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11 Nuns Deny Recanting Stand on Abortion

July 26, 1986|United Press International

WASHINGTON — Eleven nuns who signed a 1984 abortion-related advertisement and were threatened with dismissal from their religious communities denied Thursday a Vatican statement that they now adhere to the church's teaching on abortion.

Their denial was prompted by a new Vatican threat to expel two nuns, Barbara Ferraro and Patricia Hussey, both Sisters of Notre Dame who work in Charleston, W.Va., for their refusal to publicly adhere to the church's position opposing all abortion.

The 11 said they objected to the use of the settlements reached in their case to "pressure and isolate" Ferraro and Hussey. "We continue to stand with them in solidarity in their ongoing struggle," they said.

At issue is a July 21 Vatican statement saying that it has accepted "public declarations of adherence to Catholic doctrine on abortion" from 25 members of the clergy--priests, religious brothers and nuns--who signed the Catholic Statement on Pluralism and Abortion that appeared in the New York Times on Oct. 7, 1984.

However, the nuns said in their own statement: "Eleven of the nuns who signed the Catholic Statement on Pluralism and Abortion . . . and whose cases with the Vatican are closed, today categorically denied that they had ever made 'public declarations of adherence to Catholic doctrine on abortion.' "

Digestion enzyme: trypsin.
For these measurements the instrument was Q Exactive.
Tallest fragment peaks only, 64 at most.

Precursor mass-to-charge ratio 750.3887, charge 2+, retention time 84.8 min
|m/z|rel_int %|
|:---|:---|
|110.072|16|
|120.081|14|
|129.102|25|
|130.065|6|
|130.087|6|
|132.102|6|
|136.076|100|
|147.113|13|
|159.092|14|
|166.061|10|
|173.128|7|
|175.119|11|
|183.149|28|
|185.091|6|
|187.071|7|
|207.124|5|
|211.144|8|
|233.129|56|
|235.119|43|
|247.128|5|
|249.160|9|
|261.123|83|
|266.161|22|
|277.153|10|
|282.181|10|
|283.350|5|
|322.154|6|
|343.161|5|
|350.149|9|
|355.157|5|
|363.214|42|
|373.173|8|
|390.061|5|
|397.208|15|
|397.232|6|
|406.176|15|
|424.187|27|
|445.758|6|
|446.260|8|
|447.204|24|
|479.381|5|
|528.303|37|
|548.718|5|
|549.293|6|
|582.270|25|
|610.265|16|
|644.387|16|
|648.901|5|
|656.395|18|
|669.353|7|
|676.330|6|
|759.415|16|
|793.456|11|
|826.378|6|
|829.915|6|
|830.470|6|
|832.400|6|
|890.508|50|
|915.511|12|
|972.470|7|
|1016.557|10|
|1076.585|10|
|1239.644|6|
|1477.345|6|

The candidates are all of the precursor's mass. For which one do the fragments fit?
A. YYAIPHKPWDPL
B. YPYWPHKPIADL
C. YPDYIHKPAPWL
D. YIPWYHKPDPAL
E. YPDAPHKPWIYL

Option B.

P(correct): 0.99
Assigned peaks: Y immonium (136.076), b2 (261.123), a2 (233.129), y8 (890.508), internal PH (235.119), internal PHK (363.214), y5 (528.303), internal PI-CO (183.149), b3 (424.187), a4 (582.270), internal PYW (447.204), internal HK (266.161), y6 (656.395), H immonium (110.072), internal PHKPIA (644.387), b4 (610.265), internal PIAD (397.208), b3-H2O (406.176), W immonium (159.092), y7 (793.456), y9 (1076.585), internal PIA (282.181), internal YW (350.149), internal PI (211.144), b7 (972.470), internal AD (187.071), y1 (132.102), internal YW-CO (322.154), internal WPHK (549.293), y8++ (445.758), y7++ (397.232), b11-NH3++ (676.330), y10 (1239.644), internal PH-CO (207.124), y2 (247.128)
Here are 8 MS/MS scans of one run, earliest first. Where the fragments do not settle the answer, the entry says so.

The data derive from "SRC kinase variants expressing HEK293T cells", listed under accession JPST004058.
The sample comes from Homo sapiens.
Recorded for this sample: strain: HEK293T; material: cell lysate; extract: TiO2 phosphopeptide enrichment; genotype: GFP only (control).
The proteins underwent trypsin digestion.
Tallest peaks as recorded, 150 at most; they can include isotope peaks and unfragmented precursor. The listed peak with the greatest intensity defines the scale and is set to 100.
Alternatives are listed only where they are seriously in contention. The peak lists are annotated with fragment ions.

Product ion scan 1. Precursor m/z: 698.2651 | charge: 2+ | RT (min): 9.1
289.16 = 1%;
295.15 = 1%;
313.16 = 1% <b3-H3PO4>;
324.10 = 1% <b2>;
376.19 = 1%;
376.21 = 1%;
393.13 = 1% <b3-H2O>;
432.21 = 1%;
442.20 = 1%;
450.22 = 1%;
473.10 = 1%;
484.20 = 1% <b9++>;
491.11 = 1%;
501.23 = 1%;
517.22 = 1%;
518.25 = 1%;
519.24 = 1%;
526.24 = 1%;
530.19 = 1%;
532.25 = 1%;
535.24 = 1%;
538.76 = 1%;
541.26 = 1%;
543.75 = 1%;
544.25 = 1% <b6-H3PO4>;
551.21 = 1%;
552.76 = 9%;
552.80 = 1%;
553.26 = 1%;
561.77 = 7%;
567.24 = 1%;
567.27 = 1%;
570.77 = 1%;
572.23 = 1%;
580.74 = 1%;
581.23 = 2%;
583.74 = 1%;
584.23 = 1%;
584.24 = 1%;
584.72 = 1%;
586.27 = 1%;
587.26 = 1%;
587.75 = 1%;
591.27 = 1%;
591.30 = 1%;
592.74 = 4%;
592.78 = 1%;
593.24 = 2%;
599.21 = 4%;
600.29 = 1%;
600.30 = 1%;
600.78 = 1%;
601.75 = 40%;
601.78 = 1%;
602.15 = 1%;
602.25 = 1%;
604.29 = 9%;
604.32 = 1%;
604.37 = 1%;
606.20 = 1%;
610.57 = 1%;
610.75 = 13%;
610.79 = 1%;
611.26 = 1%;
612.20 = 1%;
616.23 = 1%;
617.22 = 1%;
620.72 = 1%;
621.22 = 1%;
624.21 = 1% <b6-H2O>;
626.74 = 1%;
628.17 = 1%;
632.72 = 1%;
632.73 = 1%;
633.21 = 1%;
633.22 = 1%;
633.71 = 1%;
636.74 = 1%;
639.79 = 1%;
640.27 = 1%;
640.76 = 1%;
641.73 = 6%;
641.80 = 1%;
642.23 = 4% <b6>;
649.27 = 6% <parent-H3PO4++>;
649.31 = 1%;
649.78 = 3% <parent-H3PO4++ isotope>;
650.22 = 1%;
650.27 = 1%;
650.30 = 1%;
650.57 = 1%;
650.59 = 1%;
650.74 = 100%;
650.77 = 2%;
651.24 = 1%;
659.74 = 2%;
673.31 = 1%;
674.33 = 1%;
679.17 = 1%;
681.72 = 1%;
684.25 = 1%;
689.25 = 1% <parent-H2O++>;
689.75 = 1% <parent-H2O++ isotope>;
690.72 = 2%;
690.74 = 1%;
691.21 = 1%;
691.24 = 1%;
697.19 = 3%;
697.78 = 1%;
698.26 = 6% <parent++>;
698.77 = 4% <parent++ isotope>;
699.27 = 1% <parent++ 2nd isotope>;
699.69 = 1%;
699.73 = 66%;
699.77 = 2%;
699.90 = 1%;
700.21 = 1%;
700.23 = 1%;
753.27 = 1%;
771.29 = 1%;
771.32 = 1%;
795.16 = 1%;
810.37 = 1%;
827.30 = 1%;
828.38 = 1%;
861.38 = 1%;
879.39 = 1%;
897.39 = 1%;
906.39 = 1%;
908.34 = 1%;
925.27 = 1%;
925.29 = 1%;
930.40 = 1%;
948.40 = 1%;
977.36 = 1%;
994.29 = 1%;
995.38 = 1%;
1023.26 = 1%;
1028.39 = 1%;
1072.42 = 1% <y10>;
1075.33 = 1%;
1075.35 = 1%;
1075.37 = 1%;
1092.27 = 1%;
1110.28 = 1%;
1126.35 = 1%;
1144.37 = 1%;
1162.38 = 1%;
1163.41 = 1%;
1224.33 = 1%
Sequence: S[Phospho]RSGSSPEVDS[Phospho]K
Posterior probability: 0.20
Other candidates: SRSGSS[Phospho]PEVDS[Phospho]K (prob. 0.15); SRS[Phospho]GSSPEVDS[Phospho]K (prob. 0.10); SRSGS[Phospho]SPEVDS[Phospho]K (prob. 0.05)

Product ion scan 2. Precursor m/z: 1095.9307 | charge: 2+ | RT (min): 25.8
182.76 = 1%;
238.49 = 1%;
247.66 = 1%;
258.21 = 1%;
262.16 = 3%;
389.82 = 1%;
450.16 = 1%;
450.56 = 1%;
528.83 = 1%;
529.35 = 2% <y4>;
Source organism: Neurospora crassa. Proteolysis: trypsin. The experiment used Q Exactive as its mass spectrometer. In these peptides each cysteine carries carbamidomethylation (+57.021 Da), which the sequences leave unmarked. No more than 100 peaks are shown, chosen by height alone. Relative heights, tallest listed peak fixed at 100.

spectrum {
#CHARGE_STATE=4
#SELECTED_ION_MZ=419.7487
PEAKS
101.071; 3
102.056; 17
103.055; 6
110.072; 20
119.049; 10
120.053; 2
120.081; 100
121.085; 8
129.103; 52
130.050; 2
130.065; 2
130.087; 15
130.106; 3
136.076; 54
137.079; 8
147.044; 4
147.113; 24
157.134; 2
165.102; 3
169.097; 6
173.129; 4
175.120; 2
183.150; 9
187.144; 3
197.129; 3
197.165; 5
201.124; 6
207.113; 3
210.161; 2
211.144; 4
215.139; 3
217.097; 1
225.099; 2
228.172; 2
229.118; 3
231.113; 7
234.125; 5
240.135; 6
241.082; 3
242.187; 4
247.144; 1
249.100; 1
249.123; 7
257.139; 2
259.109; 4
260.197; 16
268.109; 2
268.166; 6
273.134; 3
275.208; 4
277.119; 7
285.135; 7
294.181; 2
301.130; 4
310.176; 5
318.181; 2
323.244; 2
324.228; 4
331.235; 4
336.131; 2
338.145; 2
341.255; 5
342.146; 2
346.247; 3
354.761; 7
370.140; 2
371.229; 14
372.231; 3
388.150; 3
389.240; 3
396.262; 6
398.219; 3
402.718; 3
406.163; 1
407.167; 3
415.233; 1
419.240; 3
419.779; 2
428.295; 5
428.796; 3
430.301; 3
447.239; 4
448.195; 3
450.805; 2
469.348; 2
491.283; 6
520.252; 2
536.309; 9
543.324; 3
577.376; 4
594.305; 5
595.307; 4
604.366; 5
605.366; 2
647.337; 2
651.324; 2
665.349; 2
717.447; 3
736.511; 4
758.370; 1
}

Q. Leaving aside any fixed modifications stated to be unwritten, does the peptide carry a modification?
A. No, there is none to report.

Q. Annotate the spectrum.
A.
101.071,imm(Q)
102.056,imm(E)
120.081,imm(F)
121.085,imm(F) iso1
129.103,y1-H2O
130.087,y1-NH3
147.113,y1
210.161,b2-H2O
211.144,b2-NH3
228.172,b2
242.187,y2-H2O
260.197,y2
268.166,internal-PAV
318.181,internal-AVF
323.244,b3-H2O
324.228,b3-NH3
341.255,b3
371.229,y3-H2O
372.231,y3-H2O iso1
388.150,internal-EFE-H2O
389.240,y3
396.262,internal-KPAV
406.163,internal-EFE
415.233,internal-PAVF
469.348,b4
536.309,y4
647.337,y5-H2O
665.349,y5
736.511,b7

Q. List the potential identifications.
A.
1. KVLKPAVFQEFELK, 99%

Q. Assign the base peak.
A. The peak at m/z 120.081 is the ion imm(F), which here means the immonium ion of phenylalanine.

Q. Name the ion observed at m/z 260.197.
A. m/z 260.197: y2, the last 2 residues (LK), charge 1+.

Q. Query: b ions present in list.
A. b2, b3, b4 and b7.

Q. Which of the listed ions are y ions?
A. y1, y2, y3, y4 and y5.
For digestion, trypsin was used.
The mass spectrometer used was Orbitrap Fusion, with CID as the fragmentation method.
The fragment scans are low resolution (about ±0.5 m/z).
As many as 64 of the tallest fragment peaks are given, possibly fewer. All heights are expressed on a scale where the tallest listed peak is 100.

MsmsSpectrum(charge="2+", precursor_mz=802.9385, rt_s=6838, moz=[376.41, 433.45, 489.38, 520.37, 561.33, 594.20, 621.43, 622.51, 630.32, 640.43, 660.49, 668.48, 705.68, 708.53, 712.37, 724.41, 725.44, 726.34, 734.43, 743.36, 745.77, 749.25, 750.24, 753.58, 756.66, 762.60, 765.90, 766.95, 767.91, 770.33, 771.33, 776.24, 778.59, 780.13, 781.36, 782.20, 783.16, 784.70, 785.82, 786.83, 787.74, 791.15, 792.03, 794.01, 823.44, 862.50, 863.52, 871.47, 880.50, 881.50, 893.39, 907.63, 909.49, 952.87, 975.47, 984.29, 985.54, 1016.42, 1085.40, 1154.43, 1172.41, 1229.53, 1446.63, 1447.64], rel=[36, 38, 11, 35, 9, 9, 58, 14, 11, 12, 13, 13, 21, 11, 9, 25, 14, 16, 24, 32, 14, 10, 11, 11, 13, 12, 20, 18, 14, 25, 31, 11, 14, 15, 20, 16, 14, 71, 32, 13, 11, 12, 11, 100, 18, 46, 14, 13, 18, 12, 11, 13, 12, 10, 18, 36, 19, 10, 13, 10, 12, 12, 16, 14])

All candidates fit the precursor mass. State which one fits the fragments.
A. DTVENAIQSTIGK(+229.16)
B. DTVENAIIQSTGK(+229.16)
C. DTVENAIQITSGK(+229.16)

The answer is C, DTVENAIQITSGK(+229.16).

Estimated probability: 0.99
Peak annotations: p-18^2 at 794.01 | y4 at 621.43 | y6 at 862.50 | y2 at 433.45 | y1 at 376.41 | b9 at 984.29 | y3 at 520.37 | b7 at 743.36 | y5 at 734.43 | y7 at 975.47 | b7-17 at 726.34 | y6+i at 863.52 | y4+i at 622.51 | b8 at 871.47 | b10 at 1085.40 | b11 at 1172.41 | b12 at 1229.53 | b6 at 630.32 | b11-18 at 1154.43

Their statement added, "Moreover, (we) deplore the continuing threats leveled against the Notre Dame community and their sisters, Barbara Ferraro, SND, and Patricia Hussey, SND, and . . . object to the misuse of the settlements in our cases to pressure and isolate Barbara and Patricia."

Said Sister Maureen Fiedler, one of the 11 signers of the new statement: "I have never retracted or recanted one syllable of the Catholic Statement on Abortion and Pluralism. I continue to stand behind every word of it without the slightest reservation."

The dispute between the Vatican and the sisters began with the publication of the advertisement, sponsored by Catholics for a Free Choice, which argued that "a diversity of opinions regarding abortion exists among committed Catholics."

The ad, signed by 97 people, including 30 priests or members of religious communities, appeared at the height of the presidential election campaign and followed attacks by members of the U.S. Catholic hierarchy on some Catholic political candidates, particularly Democratic vice presidential candidate Geraldine Ferraro, for their not being more strongly against abortion.

The Vatican's Congregation for Religious and Sacred Institutes, which oversees Roman Catholic clergy, threatened to expel the 27 identified priests, brothers and nuns over which it has authority unless they publicly retracted their participation in the ad.

Among the 11 who signed the new statement was Sister Judith Vaughan of Los Angeles, a member of the order of St. Joseph of Carondelet.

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